VANCOUVER -- B.C.’s health minister says plans are underway to modify the province’s vaccination plans after the bombshell announcement from the federal government that the anticipated reduction in Pfizer vaccine supplies at the end of the month had evaporated completely, with booster shots and initial long-term care inoculations taking priority.

There will be no doses of the sub-zero vaccine coming into Canada next week, forcing the prime minister onto his back foot as provinces scramble to meet vaccination schedules for the second booster shot, which had already been expanded beyond Pfizer’s suggested 21-day interval between the first and second doses.

"To be precise it'll make 5,800 doses' worth of difference, which is very significant for us but something we hope we'll be able to deal with," said Health Minister Adrian Dix of the shortfall next week. “Hopefully this is a one-time interruption, but what we can do in British Columbia is use the vaccine we receive and use it effectively on vulnerable populations and that's what we're going to do -- and that means (the) second dose is particularly important.”

Up to now, more than twice as many doses of the Pfizer vaccine (94,575) have arrived in B.C. compared to Moderna’s (38,900), the only other vaccine currently available. The first doses of the Pfizer vaccine, which was approved and available first, have been administered to 73,393 British Columbians compared to just 18,976 for Moderna, but that will change.

"Moderna will ... certainly become our workhorse vaccine for first doses," explained Dix, emphasizing there’s been no interruption in supply from that company.

The supply interruption from Pfizer, which is scaling down production to increase long-term vaccine-making capacity, comes at a difficult time: on Wednesday, the first British Columbians who were vaccinated will begin getting their second, booster shot that provides maximum immunity to COVID-19. The pharmaceutical company had advised a three-week wait between shots, but the province’s top doctor did what many public health officials have done and expanded that by a couple weeks, for 35 days between shots.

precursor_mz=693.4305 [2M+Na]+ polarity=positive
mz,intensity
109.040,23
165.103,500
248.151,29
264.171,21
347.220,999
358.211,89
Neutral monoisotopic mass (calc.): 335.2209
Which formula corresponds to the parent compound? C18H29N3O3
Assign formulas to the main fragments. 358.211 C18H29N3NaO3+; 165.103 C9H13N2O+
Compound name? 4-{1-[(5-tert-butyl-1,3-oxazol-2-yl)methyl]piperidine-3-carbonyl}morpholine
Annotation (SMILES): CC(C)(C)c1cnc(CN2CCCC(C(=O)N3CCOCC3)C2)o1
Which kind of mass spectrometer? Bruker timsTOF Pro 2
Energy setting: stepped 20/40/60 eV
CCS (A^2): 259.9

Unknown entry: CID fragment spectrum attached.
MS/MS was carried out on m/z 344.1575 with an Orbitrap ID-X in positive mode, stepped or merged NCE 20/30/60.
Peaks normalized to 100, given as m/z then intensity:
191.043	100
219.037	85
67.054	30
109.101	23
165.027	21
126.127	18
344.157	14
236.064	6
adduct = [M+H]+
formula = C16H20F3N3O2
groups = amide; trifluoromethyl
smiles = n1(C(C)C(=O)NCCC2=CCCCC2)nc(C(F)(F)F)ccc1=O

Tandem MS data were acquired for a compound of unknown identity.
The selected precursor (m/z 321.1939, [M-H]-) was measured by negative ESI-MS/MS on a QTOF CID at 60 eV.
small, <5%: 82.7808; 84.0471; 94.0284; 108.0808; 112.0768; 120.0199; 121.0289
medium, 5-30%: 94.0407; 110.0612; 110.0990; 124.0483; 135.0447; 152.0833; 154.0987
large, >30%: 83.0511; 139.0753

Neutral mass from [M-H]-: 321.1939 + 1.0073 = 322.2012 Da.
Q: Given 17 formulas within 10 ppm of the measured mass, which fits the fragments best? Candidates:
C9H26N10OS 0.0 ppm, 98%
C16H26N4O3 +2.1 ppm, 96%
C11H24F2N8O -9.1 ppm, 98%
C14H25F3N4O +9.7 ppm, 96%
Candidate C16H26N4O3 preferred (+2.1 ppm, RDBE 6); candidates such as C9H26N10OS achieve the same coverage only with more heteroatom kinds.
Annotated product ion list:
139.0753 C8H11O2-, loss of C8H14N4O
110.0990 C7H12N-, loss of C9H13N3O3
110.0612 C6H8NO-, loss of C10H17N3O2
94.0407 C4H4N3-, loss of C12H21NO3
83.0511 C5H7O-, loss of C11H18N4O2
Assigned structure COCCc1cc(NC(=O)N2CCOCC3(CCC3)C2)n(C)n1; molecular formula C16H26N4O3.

While Dr. Bonnie Henry has faced criticism for pushing the timeline and not reserving doses for those second shots, she pointed out protection from the two vaccines was over 92 per cent after just one dose.

“What we're learning is that the short-term protection is achieved rapidly, and it's very high,” she told reporters last week, though she acknowledged more research is needed to see how long immunity lasts and how effective the booster shot is after a longer wait.

"Right now the recommendation is you can flexibly look at that interval for up to 42 days,” said Canada’s chief medical health officer, Dr. Theresa Tam on Tuesday. “(After one dose) there is reasonable vaccine effectiveness so it's a balance between the number of people being vaccinated for the first dose and following up with the second dose when you have a vaccine."

The federal government is responsible for procuring vaccine supplies, with the provinces responsible for administration. Federal officials insist they have assurances from Pfizer that they’ll make up the current shortfall and deliver all previously-committed doses before the end of March with 80 million doses expected in the country by the end of the year.